Incrementally, in fits and starts since 2010, the D.C. government has become more transparent to the people it serves. In response to the Fenty administration’s attempts to evade meaningful public oversight, and corruption scandals ensnaring high elected and appointed officials and political operatives, the D.C. Council enacted a new Open Meetings Act (OMA) and created the independent Office of Open Government (OOG) to enforce that law and the Freedom of Information Act (FOIA).
For five years, the OOG has fielded complaints about closed meetings and denied FOIA requests — sometimes siding with agencies, others with requesters. It has helped government employees and appointed officials be more transparent, and when necessary ordered them to comply with the laws. Last year, it obtained a Superior Court order against an appointed board that repeatedly refused to inform the public about its meetings.
But the Council could bring that progress to a halt when it votes on second reading of the 2019 Budget Support Act. Amendments proposed by Councilmember Charles Allen, chair of the Committee on the Judiciary and Public Safety, would strip the OOG of its independent decision-making authority.
The amendments would take authority over the OMA and FOIA away from the director of open government, a person selected for expertise in transparency law, and give it to the Board of Ethics and Government Accountability (BEGA), whose current members have no relevant expertise. The proposed solution to the board’s lack of knowledge would be to require that one BEGA member be a transparency expert, one member among five.
Without a public hearing on this major change, the bill seeks to reverse a well-considered decision, made after hearings in 2011, not to make BEGA the government’s transparency decision-maker. its rationale, “[g}overnment ethics, open government, transparency, and accountability are interrelated concepts and should be the mission of a singular entity.”
In drafting the amendments, the Judiciary Committee rejected a proposal from Traci Hughes, the former director of open government, and the D.C. Open Government Coalition, my organization, to create a board of three transparency experts to oversee the OOG in the same way BEGA supervises the Office of Government Ethics (OGE). “[H]aving two agencies with similar missions would not make government ethics or open government and transparency issues easier to understand for officials or employees,” the committee report states.
The most obvious flaw in that argument is its failure to recognize that government transparency serves a much greater purpose than simply being a tool to prevent corruption. James Madison said “a people who mean to be their own Governors, must arm themselves with the power which knowledge gives.”
The OMA and FOIA ensure that D.C. residents are so armed every election day — and every day in between as well. Open meetings and records make it possible for us to exercise our First Amendment right to petition the government for redress of grievances. In fact, government transparency is more than a legal issue; it is a quality-of-life issue, as access to government information promotes informed choices about where to live, where to educate our children, how to make our communities safer, and whether to volunteer our time and services.
The second major flaw is that making BEGA the arbiter of transparency, as it now is of ethics, will not ensure a greater understanding among government officials and employees of how to comply with the OMA and FOIA; and it certainly will not help the public exercise their rights under those laws.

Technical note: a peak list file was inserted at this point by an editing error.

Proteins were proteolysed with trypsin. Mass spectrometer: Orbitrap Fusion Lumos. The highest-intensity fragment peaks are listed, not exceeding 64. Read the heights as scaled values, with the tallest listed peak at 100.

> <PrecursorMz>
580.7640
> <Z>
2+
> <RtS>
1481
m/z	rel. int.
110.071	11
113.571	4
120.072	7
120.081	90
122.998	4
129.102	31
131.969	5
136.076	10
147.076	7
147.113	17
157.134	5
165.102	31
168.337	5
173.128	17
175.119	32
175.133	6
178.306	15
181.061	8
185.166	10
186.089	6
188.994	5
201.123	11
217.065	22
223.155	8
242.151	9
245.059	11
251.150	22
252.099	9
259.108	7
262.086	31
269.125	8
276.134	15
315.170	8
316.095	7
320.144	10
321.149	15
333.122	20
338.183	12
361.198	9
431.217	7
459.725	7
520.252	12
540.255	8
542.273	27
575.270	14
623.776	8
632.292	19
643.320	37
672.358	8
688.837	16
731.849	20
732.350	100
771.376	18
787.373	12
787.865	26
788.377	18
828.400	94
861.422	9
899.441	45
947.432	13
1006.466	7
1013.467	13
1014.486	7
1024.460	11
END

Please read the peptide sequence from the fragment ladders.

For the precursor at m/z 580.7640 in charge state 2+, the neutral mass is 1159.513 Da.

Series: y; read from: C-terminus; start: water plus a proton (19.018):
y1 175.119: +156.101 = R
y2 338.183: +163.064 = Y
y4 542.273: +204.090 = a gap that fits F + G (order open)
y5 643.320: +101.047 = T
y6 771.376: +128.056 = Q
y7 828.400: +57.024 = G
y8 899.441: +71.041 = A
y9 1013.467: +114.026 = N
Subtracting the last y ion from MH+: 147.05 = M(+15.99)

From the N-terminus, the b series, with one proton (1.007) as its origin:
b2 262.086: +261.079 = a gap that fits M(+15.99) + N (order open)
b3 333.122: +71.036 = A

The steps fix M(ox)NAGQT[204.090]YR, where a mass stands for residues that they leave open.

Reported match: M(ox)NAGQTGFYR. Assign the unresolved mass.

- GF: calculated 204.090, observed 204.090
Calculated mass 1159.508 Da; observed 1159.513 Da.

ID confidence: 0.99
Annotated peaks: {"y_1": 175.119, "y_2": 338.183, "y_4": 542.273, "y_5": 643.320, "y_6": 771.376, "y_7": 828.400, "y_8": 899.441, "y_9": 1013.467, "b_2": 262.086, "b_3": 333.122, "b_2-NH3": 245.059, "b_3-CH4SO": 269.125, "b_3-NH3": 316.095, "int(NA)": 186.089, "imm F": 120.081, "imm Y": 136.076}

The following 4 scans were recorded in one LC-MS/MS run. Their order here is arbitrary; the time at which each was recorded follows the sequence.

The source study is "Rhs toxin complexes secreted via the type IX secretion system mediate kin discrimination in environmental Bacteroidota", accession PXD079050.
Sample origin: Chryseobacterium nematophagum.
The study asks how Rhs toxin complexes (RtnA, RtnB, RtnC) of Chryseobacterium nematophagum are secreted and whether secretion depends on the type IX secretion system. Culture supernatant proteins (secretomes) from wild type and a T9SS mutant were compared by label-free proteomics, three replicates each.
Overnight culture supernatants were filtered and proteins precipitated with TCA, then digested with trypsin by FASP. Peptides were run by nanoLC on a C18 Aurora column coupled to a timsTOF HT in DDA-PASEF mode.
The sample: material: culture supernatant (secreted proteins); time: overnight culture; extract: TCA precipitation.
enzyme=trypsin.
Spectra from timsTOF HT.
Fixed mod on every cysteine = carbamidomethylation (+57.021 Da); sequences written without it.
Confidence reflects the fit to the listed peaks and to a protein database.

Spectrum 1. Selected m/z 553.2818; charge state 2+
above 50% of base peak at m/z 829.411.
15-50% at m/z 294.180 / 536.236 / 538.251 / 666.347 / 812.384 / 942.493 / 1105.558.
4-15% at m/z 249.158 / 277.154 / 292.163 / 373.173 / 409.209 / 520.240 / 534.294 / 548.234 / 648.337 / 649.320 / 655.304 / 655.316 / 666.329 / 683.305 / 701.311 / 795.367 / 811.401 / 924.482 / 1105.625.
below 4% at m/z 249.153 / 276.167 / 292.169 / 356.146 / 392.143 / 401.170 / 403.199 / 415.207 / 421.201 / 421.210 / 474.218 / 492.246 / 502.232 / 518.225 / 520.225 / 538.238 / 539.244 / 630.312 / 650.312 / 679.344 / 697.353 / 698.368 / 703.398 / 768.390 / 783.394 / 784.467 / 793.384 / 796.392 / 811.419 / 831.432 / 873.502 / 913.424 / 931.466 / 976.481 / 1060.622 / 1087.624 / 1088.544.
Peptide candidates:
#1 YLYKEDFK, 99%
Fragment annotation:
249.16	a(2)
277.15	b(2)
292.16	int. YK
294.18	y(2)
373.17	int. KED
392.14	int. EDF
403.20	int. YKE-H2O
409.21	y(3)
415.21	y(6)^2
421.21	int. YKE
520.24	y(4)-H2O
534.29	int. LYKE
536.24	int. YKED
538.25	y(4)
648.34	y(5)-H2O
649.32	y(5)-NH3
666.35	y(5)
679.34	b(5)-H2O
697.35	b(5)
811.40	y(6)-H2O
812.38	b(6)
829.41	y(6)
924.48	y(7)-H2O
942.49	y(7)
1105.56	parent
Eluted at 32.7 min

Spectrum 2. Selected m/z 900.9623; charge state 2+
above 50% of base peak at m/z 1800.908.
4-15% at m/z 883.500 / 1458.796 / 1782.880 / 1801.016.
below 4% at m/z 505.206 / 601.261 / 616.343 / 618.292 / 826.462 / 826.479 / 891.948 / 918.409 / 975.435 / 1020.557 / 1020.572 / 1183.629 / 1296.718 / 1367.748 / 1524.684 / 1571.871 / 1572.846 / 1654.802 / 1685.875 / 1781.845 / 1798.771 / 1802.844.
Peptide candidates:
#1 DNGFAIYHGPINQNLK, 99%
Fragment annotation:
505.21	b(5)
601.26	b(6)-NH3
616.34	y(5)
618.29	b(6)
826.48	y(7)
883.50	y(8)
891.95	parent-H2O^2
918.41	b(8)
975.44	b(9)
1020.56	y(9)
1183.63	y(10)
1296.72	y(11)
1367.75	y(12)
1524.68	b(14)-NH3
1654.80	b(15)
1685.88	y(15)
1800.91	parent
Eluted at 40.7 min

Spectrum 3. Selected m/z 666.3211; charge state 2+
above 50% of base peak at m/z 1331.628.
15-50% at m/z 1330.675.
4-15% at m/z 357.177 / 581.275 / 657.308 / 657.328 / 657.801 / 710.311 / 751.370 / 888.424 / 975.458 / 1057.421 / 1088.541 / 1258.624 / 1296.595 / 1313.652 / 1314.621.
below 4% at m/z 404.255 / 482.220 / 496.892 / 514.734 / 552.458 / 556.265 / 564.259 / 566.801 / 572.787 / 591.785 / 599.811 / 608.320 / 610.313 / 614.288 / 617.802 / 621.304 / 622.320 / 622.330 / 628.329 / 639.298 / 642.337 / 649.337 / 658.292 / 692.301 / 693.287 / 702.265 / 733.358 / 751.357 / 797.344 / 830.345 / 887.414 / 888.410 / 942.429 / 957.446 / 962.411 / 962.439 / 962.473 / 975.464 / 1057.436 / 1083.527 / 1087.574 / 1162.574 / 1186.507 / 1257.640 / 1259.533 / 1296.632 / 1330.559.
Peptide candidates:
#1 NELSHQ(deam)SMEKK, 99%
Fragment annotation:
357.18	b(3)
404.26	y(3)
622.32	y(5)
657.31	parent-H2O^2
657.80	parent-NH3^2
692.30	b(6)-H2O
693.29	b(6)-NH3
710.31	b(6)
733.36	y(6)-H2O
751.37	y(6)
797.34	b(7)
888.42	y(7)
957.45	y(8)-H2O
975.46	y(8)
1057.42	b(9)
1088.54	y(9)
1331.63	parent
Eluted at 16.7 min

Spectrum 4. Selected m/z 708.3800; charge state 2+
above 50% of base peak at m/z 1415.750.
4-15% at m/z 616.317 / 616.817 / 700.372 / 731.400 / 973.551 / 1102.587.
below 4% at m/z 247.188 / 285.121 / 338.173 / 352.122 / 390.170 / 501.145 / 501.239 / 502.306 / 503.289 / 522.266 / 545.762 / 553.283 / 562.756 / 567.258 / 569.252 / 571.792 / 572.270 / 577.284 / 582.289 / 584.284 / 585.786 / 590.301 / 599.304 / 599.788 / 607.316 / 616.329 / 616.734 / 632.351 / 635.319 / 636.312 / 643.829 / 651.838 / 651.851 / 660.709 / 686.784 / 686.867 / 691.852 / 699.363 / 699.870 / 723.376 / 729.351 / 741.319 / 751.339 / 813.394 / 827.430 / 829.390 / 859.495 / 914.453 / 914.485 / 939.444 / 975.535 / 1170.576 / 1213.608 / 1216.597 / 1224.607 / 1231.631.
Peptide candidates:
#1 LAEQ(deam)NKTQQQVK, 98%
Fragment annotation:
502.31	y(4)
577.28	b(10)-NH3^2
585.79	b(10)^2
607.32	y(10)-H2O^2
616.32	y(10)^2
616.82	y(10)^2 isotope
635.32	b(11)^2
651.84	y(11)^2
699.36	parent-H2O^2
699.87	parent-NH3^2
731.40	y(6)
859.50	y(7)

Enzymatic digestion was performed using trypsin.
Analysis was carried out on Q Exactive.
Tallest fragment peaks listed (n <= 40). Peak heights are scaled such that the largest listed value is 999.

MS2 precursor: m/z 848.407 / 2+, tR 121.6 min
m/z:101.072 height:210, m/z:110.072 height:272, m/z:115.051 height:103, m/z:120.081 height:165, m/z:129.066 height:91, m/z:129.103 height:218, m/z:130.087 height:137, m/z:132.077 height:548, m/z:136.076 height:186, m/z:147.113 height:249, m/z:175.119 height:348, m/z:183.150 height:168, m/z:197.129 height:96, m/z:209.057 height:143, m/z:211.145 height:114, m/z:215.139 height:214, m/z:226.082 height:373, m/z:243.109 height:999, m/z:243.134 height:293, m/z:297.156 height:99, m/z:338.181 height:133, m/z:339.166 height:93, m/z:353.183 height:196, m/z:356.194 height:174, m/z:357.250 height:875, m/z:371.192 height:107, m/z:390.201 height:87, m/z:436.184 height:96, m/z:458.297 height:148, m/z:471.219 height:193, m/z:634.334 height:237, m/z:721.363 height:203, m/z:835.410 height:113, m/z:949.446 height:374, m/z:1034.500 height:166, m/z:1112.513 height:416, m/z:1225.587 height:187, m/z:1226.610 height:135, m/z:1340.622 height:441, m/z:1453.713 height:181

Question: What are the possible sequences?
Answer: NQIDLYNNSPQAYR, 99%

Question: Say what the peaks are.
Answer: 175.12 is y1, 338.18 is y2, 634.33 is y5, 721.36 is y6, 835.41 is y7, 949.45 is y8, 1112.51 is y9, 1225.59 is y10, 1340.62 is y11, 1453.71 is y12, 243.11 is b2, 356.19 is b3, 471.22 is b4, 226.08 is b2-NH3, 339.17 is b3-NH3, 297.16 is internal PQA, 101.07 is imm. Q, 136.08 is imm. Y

The proposed amendments were drafted in response to BEGA’s decision in February to replace Hughes, in the wake of complaints to the board from public bodies cited correctly for violating the OMA, and a demand from BEGA Chair Tameka Collier for more control over the OOG. Hughes’s record as a forceful, effective watchdog demonstrates the fundamental weakness of the proposal. BEGA’s detrimental actions as the OOG’s administrative overseer for the past five years have proven that placing one transparency expert on a five-member board tasked with enforcing government ethics will not protect the public’s right to know.
Councilmember Allen said he rejected the proposal to create a new Open Government Office Board because the Council is concerned about the proliferation of boards with narrow portfolios. But earlier this month, Councilmember Brandon Todd introduced legislation that would create an 11-member board to oversee records management and archiving. The bill does not acknowledge, much less address, the significant overlap between the government’s management and archiving of records and its ability to make such records accessible to the public. Perhaps the best solution would be to hold a hearing on legislation to create a board to oversee both functions. The Judiciary Committee’s BSA amendment short-circuits regular order on these very important public issues.
Undoubtedly, Allen sincerely hoped these amendments would correct real problems in the BEGA/OOG relationship. But they will neither fix structural problems nor make District government more transparent.
If the Council is unwilling to create a new board to supervise the OOG, it should take no action in the Budget Support Act. If the Judiciary Committee truly is concerned about protecting open government and transparency in the District, it should schedule a hearing on the bill Councilmembers David Grosso and Mary Cheh introduced in March 2017 to improve the OMA, FOIA and the statute creating the OOG.
Thomas M. Susman